Page 48: of Maritime Reporter Magazine (May 1992)
Ship Management Firm
A new joint venture ship manage- ment company has been formed by
Singapore-based Sembawang John- son Management and New York- based International Marine Consult- ants (IMC).
The new joint venture will be called New World Shipping, and will be a 50-50 partnership. Managing a fleet of 66 vessels, New World Ship- ping will be based in Singapore, with offices in Houston, San Francisco, and Mineola, N.Y.
The new firm plans to expand its business ties with trading compa- nies and owners, especially those operating between Southeast Asia and North, Central and South
Services offered by New World
Shipping will include ship manage- ment and operations, as well as tech- nical planning, development, main- tenance and repair programs.
Russian Research Ship
To Work For West
Under an agreement between a
United Kingdom company and Rus- sian organizations, a former Soviet vessel is undertaking a month's re-WeReafl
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Fax (508) 486-0170 vm Metritape search cruise off South Africa under contract to the University of Cape
The 5,700-ton-displacement Pro- fessor Logachev will carry out a wide range of geophysical research in the
Natal Valley between the east coast of South Africa and the Mozambique
The cruise is the first to take place under agreements reached between GeoMarine Ltd., UK, and
Russian organizations to provide multipurpose geophysical, geotechnical and oceanographic ves- sels for charter or collaborative re- search projects with Western orga- nizations.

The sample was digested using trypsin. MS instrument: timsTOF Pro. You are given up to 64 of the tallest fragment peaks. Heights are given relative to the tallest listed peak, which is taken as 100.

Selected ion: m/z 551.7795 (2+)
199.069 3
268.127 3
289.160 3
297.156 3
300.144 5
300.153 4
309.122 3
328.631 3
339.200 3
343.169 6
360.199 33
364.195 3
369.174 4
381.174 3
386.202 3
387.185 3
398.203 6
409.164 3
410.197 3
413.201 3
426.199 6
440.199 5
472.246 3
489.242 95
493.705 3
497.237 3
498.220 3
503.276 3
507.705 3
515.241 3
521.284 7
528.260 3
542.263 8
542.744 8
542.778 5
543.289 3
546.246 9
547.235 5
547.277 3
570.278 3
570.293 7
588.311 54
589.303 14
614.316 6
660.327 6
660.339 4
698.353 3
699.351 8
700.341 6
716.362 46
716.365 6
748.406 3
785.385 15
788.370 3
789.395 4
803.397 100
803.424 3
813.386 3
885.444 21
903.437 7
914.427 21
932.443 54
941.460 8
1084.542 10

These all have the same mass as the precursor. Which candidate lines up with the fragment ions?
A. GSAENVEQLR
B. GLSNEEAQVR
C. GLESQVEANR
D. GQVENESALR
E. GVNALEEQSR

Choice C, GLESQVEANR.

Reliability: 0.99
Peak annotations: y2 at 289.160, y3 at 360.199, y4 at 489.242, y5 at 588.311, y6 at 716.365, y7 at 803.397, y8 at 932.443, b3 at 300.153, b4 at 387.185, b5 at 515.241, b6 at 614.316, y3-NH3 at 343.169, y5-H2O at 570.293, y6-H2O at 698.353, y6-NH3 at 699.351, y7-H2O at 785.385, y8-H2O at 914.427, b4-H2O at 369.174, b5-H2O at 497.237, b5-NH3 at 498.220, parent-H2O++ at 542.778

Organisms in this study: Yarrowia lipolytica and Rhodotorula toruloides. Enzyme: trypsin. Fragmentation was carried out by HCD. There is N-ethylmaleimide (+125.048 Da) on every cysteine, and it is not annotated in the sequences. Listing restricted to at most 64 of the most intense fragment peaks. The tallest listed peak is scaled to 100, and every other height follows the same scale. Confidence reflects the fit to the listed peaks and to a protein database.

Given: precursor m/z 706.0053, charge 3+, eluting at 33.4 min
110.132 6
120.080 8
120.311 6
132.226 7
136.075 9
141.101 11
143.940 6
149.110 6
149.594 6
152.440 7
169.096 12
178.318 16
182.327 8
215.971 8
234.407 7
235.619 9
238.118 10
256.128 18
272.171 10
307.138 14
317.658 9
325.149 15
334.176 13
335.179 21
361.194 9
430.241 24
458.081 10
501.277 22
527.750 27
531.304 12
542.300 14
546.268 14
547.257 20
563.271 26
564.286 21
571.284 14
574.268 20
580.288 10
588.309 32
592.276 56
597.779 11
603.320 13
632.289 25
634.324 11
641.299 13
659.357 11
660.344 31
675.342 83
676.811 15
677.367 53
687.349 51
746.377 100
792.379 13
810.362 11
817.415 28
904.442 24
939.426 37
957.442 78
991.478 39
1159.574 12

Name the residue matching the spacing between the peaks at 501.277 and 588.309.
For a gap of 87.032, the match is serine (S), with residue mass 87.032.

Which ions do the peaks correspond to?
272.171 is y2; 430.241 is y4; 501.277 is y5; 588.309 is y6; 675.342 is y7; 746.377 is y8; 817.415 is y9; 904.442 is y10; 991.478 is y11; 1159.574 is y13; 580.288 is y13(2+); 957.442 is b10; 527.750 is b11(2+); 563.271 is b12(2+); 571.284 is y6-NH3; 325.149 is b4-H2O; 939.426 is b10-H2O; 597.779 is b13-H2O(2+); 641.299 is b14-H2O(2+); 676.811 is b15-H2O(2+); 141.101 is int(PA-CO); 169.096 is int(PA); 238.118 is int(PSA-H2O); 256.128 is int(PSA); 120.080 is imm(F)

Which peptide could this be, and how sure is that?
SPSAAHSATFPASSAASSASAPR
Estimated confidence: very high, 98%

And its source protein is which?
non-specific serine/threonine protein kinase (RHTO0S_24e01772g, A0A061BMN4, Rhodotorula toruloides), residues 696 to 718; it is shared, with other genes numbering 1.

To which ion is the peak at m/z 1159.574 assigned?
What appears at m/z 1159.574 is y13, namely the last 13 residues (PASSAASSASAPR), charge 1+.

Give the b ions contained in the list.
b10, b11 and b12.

Charter arrangements such as this provide the Commonwealth of
Independent States with much- needed hard currency, while offer- ing Western organizations the op- portunity to acquire high quality oceanographic and seismic data at competitive rates.
Glass Beads Demonstrated
As Quick, Low-Cost Tool
For Oil-Spill Cleanups
Chemists attending the recent national meeting of the American
Chemical Society agreed that the most effective techniques for clean- ing up huge oil and chemical spills quickly and relatively cheaply will probably involve combined ap- proaches exploiting solar energy, bacteria and mechanical agents like glass beads.
The combined use of hollow glass beads about the thickness of human hair, with coatings of titanium diox- ide, is a particularly promising weapon against large oil spills, its developers said.
A convincing demonstration for those at the meeting was conducted by Dr. Adam Heller of the Univer- sity of Texas at Austin. Using a glass dish filled with clear water, he poured on a layer of crude oil of the type that fouled Prince William
Sound in Alaska three years ago.
Next, he poured a few teaspoons of sand-like glass bubbles on the spill.
The oil almost instantly combined with the floating bubbles, congeal- ing into floating chumps and leav- ing the rest of the water surface completely free of oil.
The chumps, unlike thin layers of oil, could be easily ignited with a match, burning away the volatile light hydrocarbon compounds, which are particularly toxic. In sunlight the beads can oxidize hydrocarbons from oil spills that adhere to them, rendering the remaining oil compo- nents soluble in water. Once dis- solved, Dr.Heller said, such com- pounds are quickly attacked and destroyed by the natural bacteria in seawater.
Dr. Heller said he believed the method to be capable of mopping up an oil spill the size created at Prince
William Sound in three days for about $ 75 million, about 5 percent of the cleanup cost paid for cleanup in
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